As I prepare for my trip next week that will take me to Germany and beyond, I became somewhat aware of my limited ability to speak German and Hungarian. With a last name like Krueger, I think my father would be embarrassed that the extent of my German is limited to “Ich bin hungrig” or “I am hungry.”
What do you do if you’re traveling and don’t speak the language of the country you’re visiting? When you go out looking for food, your only hope is that you’ll be able to find someone to assist you to translate, especially in a restaurant. But what if you’re a vegetarian? How do you make sure that you’re not getting meat, eggs, fish, etc. in your food? Until now you might have had to do a lot of gesturing with your hands while also crossing your fingers and hoping for the best.
Completely by chance this morning I just happened to connect with Paul Dodson (@AgogogApps) on Twitter this morning and he introduced to me to Veggoagogo Vegetarian Traveller Translation App. Would this app help solve this problem for me?
From the Veggoagogo User Guide:
Veggoagogo is a fun and easy way to communicate your vegetarian dietary requirements to anyone you meet on your travels — from restaurant staff and hotel receptionists to helpful locals and new-found friends.
Open the app, select one of the seven question or statements, choose a language from the language screen, and then click on the “translate” button at the bottom.
For my translation above I chose Icelandic, which is not a widely spoken language yet Veggoagogo has it as one of the 50 professionally translated languages from which to choose. That includes ones you might expect like French, German, and Spanish, but other languages such as Serbian, Mongolian, Tagalog, Urdu, Farsi, Georgian, and Gaelic (Irish). You name it, it’s probably in the app.
Once you click translate, the screen then has the translation in the language you’ve chosen. Here you see the Icelandic translation of the following: “I am a vegetarian, I do not any meat, poultry, fish or seafood. Can you please show me which items on your menu contain no meat?”
TSG Tip: Want to personalize your app? Go to settings and choose one of the preset color themes like the red rock colored “Uluru,” my choice above. You can also choose between night and day modes (black or white background).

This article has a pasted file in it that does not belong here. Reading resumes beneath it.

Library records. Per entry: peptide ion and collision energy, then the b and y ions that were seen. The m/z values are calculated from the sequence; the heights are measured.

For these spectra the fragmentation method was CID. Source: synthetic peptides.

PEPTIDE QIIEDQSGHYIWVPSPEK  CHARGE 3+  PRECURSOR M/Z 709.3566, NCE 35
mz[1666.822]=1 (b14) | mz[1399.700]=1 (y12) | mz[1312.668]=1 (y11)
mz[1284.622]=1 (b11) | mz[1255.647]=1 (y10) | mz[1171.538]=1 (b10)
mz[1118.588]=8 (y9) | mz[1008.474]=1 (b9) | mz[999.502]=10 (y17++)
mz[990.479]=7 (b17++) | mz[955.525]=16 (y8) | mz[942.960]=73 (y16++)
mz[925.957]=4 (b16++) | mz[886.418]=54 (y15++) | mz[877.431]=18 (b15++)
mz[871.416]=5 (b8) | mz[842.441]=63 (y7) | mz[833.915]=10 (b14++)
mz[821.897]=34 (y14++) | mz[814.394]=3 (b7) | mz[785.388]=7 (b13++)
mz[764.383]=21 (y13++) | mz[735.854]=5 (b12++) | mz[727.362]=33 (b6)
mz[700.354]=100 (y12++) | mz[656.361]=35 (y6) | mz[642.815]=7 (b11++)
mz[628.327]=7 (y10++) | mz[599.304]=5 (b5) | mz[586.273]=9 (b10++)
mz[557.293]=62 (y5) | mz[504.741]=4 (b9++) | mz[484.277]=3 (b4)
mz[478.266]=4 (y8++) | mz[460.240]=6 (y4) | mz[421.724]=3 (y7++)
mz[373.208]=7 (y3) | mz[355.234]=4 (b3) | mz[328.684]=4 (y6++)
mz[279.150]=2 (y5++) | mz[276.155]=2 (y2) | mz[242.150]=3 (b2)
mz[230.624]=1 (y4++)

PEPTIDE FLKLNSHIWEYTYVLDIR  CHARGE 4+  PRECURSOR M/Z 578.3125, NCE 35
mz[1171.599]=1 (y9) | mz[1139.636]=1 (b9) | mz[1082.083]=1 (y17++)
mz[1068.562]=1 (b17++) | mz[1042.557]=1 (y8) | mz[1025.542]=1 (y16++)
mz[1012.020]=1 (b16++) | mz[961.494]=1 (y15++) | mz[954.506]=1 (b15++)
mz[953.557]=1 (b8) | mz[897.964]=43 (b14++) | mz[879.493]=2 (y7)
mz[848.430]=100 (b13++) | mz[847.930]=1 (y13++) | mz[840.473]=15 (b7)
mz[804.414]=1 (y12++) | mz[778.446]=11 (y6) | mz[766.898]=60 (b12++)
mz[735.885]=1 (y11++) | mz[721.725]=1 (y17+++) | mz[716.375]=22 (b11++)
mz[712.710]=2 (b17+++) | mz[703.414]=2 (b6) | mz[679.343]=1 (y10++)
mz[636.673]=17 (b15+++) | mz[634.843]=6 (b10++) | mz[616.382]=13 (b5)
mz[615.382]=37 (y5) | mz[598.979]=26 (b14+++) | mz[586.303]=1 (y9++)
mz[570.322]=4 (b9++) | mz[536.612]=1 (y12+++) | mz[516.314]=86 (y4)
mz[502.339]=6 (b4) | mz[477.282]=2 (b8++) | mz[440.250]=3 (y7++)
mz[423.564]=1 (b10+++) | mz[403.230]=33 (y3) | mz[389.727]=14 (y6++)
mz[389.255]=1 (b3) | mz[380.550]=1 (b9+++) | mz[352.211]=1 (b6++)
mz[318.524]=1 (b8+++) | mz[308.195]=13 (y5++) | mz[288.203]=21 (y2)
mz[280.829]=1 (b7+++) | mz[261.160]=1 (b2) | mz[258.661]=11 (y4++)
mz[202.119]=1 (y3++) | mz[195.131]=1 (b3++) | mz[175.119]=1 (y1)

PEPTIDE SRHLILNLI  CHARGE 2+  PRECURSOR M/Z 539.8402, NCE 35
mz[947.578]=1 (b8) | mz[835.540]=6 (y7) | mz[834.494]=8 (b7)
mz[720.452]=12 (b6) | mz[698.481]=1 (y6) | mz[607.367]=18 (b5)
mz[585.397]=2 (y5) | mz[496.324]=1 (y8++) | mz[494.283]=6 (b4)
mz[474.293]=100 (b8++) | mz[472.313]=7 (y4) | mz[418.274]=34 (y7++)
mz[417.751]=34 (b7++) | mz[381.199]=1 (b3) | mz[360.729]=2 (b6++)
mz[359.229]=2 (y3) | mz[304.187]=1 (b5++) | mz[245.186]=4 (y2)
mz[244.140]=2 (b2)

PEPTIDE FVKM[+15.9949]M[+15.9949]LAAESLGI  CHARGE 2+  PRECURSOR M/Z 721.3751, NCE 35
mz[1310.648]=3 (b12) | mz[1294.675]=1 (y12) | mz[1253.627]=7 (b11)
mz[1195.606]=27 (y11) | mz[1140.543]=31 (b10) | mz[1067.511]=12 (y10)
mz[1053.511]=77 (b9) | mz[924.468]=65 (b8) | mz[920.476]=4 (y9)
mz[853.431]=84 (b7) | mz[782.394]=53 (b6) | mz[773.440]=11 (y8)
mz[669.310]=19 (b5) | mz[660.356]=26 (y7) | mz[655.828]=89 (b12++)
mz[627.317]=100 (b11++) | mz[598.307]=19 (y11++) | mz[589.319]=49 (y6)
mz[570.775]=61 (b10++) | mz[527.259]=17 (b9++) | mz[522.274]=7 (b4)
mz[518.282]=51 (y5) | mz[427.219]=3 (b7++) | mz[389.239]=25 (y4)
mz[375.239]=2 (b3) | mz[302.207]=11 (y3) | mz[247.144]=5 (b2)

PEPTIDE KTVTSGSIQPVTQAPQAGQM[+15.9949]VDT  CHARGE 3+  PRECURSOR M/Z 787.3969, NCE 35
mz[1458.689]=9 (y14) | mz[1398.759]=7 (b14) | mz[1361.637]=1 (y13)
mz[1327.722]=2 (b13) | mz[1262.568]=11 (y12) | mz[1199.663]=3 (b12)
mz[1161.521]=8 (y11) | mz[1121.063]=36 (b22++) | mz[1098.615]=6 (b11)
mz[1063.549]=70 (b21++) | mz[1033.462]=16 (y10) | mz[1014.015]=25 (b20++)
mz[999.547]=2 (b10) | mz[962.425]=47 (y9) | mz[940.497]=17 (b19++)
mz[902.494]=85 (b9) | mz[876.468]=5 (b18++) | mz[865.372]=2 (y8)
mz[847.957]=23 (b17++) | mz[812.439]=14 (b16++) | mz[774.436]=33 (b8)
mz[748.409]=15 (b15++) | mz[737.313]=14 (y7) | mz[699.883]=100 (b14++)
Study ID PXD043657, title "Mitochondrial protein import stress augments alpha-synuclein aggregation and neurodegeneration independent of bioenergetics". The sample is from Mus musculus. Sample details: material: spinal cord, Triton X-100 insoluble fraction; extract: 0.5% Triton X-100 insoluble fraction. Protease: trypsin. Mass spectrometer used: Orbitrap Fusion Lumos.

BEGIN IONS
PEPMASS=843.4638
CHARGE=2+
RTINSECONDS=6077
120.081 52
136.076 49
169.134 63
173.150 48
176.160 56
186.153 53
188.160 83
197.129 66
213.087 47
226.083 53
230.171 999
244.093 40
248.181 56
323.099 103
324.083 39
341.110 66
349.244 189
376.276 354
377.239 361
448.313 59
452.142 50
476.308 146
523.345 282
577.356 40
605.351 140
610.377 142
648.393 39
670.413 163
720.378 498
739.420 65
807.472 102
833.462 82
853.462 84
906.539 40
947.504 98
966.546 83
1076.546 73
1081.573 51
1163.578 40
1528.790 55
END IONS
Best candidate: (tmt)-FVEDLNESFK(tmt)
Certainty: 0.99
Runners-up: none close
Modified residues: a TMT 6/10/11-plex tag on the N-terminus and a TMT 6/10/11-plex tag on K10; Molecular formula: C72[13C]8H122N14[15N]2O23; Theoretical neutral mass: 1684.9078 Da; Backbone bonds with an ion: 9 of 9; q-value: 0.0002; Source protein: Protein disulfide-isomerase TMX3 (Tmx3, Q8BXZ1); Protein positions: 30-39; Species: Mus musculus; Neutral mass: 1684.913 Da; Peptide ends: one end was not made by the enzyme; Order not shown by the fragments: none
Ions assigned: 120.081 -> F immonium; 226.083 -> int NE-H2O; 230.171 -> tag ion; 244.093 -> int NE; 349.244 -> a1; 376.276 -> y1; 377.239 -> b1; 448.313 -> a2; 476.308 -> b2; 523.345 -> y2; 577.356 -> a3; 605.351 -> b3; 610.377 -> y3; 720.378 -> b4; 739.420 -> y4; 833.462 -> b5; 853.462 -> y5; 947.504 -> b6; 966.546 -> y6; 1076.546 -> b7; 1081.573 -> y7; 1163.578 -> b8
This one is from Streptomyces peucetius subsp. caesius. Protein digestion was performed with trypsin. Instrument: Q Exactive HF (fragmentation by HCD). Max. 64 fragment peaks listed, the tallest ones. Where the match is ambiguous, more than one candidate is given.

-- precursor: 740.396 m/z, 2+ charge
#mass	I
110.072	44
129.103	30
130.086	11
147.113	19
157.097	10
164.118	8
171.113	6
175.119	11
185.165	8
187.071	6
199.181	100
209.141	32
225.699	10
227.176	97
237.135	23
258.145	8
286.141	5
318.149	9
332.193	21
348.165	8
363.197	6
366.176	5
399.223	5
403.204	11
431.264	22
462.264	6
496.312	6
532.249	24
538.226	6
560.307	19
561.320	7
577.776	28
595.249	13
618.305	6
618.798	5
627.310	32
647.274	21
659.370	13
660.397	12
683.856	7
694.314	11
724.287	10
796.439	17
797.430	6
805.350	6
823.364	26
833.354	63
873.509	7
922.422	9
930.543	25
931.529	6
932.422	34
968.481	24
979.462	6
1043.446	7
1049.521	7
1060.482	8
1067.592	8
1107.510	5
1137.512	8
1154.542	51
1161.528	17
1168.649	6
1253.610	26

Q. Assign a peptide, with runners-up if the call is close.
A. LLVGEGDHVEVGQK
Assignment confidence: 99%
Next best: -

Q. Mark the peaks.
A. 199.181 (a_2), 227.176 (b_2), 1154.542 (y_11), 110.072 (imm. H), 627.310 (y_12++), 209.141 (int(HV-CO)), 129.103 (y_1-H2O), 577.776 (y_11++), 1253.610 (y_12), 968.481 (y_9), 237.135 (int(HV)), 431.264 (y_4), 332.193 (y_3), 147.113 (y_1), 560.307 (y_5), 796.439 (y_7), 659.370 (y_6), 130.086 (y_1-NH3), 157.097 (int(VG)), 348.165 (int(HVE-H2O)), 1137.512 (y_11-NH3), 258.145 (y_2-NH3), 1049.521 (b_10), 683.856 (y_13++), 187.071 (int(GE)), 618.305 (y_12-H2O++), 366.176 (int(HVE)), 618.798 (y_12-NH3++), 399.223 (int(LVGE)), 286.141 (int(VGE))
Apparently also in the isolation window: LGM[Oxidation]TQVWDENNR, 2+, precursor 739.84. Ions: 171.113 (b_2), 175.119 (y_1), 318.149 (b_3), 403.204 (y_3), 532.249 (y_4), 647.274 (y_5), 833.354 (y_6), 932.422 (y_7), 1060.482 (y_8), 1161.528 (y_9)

At the top of the screen you’ll see animal images, which if you tap displays a larger version of that image. So if you say, “No fish,” they will absolutely understand your request with either the translation or the image.
I also translated the phrase, “That was a great meal” in Farsi. While you can find translation apps on the market everywhere, this app is super specific and easy to use. You don’t have to type anything in and it does exactly what it promises to do, which is to make sure that you are communicating clearly that you’re a vegetarian to those preparing your meal.
Now I feel like I have one less thing to stress about when traveling because at least now I know for sure I can communicate the “absolute no meat of any kind whatsoever” phrase in 50 languages. Not bad, huh? Language courses have always been popular for people travelling to a country whose language they do not speak. Those travelling to English speaking nations have benefited from lessons found on AJ’s website.
With Veggoagogo, vegetarians can now sit down to a meal while traveling abroad where they may not speak the language and feel confident that they are truly getting a vegetarian meal. That is music to my ears!
How to purchase: The Veggoagogo app is available on the App Store and on Google Play for Android. Updates will include more language releases. Veganagogo, a 50 language translation app for the vegan traveler, will be available in a few weeks so if you’re a vegan keep your eye out for that app.
While I was provided a promotional code for Veggoagogo, my review and opinion of this app are exclusively my own.